hardware cloth

hardware cloth

Steel wire-woven screening; usually has a mesh ? to ¾ in. (3.18 to 9.53 mm); commonly galvanized.
References in periodicals archive ?
I have hardware cloth under each bed to shut out moles.
Each garden bed involved digging down two feet to lay hardware cloth (for the gophers), building thick wooden sides (for the rabbits), arching cattle panels over top (for the deer), and wrapping it all in chicken wire (for the quail).
Although it's nontraditional, we chose to use green vinyl-coated hardware cloth to construct our basket simply because we had some small pieces of it on hand.
All that is needed is a piece of half-inch hardware cloth (wire screen) and a certified chimney sweep to install it properly.
The inside of the front panel of the box should be roughed up, or have hardware cloth attached, to aid the young in leaving the box.
Resting atop the squares is a 14-inch square piece of hardware cloth with 1/4" holes.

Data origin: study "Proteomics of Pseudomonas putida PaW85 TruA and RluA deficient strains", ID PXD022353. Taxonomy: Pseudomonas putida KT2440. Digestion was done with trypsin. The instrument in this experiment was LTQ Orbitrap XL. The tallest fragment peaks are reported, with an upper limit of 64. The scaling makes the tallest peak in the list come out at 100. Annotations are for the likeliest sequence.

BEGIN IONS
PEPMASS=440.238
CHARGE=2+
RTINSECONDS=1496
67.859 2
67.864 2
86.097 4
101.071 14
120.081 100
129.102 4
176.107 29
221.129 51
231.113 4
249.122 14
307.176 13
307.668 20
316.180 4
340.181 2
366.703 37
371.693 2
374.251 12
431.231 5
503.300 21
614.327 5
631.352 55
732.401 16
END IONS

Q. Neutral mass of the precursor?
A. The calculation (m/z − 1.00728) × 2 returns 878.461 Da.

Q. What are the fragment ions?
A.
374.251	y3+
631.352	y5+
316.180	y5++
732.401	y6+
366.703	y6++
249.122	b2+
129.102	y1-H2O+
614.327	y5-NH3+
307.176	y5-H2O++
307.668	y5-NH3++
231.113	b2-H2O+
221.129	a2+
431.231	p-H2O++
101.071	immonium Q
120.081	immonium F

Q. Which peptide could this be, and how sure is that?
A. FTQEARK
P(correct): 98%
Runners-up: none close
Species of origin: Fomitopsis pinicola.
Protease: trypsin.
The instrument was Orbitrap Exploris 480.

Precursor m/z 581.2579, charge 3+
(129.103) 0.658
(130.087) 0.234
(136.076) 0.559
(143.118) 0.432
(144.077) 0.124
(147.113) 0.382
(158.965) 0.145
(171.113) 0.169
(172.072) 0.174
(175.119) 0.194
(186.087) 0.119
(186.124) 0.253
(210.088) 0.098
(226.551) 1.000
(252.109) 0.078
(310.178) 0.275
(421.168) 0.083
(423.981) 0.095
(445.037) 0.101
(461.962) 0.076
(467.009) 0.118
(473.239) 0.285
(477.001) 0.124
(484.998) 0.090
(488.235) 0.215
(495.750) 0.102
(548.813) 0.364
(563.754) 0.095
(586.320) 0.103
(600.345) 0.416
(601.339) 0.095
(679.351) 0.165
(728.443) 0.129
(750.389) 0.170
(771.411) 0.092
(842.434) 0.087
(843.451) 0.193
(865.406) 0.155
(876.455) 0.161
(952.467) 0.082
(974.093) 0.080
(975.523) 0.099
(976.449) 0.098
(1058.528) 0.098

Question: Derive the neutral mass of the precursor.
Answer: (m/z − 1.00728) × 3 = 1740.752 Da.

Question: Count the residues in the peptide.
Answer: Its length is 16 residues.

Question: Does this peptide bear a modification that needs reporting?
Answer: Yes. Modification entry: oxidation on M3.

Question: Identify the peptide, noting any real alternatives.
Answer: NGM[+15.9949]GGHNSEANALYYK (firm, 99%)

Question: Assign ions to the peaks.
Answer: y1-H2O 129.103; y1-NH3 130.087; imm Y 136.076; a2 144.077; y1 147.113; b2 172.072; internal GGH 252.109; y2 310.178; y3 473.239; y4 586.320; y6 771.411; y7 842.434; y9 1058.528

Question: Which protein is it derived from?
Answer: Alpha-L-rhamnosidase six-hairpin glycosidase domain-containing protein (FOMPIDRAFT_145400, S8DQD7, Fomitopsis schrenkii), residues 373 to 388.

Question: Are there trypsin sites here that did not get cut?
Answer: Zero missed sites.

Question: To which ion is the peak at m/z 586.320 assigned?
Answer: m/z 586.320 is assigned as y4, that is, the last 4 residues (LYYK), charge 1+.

If rabbits or voles have been a problem, use quarter-inch mesh hardware cloth (wire), and form cylinders of the wire around tree stems.
Sheet metal guards on post tops helped, and some farmers covered the lower side of their cribs with hardware cloth to further deter the pesky little beasties, but some would always find their way in.
Cut the top end out of the barrel, leaving about a 2 inch lip all the way around to support for our hardware cloth floor.
* Find out where rats are getting into your buildings or chicken coop and block the entry points with hardware cloth.
Hardware cloth is ideal for creating the basic structure of walls and planters, similar to the rebar used in concrete work or the two-by-fours used when framing a house.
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